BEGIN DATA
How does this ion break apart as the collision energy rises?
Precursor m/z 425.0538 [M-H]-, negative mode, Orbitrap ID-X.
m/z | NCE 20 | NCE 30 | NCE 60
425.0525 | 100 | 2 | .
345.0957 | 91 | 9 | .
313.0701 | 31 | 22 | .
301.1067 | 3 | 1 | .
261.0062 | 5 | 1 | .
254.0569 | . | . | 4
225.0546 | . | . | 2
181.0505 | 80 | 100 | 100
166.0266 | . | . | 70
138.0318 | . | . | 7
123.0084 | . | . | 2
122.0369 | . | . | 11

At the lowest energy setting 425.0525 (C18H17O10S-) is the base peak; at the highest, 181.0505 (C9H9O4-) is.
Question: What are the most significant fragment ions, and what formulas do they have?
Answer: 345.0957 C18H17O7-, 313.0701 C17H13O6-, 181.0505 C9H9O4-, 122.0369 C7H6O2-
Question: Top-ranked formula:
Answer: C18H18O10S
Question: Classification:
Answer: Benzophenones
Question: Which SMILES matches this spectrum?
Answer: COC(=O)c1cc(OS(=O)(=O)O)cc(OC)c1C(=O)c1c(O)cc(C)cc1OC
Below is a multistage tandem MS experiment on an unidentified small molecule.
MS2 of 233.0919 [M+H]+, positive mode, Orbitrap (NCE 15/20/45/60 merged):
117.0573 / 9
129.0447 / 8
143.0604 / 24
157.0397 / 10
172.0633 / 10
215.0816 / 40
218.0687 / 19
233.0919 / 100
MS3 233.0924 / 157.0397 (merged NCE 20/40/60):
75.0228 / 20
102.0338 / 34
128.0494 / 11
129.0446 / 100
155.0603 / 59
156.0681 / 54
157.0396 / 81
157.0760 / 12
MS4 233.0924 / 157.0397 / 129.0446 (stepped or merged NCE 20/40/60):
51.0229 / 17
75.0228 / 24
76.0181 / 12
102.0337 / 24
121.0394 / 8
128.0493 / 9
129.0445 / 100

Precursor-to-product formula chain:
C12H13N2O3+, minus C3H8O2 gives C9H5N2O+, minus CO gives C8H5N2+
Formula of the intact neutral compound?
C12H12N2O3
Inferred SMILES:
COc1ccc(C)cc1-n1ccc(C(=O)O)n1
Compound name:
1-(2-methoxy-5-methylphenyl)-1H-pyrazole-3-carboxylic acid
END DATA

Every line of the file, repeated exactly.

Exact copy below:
How does this ion break apart as the collision energy rises?
Precursor m/z 425.0538 [M-H]-, negative mode, Orbitrap ID-X.
m/z | NCE 20 | NCE 30 | NCE 60
425.0525 | 100 | 2 | .
345.0957 | 91 | 9 | .
313.0701 | 31 | 22 | .
301.1067 | 3 | 1 | .
261.0062 | 5 | 1 | .
254.0569 | . | . | 4
225.0546 | . | . | 2
181.0505 | 80 | 100 | 100
166.0266 | . | . | 70
138.0318 | . | . | 7
123.0084 | . | . | 2
122.0369 | . | . | 11

At the lowest energy setting 425.0525 (C18H17O10S-) is the base peak; at the highest, 181.0505 (C9H9O4-) is.
Question: What are the most significant fragment ions, and what formulas do they have?
Answer: 345.0957 C18H17O7-, 313.0701 C17H13O6-, 181.0505 C9H9O4-, 122.0369 C7H6O2-
Question: Top-ranked formula:
Answer: C18H18O10S
Question: Classification:
Answer: Benzophenones
Question: Which SMILES matches this spectrum?
Answer: COC(=O)c1cc(OS(=O)(=O)O)cc(OC)c1C(=O)c1c(O)cc(C)cc1OC
Below is a multistage tandem MS experiment on an unidentified small molecule.
MS2 of 233.0919 [M+H]+, positive mode, Orbitrap (NCE 15/20/45/60 merged):
117.0573 / 9
129.0447 / 8
143.0604 / 24
157.0397 / 10
172.0633 / 10
215.0816 / 40
218.0687 / 19
233.0919 / 100
MS3 233.0924 / 157.0397 (merged NCE 20/40/60):
75.0228 / 20
102.0338 / 34
128.0494 / 11
129.0446 / 100
155.0603 / 59
156.0681 / 54
157.0396 / 81
157.0760 / 12
MS4 233.0924 / 157.0397 / 129.0446 (stepped or merged NCE 20/40/60):
51.0229 / 17
75.0228 / 24
76.0181 / 12
102.0337 / 24
121.0394 / 8
128.0493 / 9
129.0445 / 100

Precursor-to-product formula chain:
C12H13N2O3+, minus C3H8O2 gives C9H5N2O+, minus CO gives C8H5N2+
Formula of the intact neutral compound?
C12H12N2O3
Inferred SMILES:
COc1ccc(C)cc1-n1ccc(C(=O)O)n1
Compound name:
1-(2-methoxy-5-methylphenyl)-1H-pyrazole-3-carboxylic acid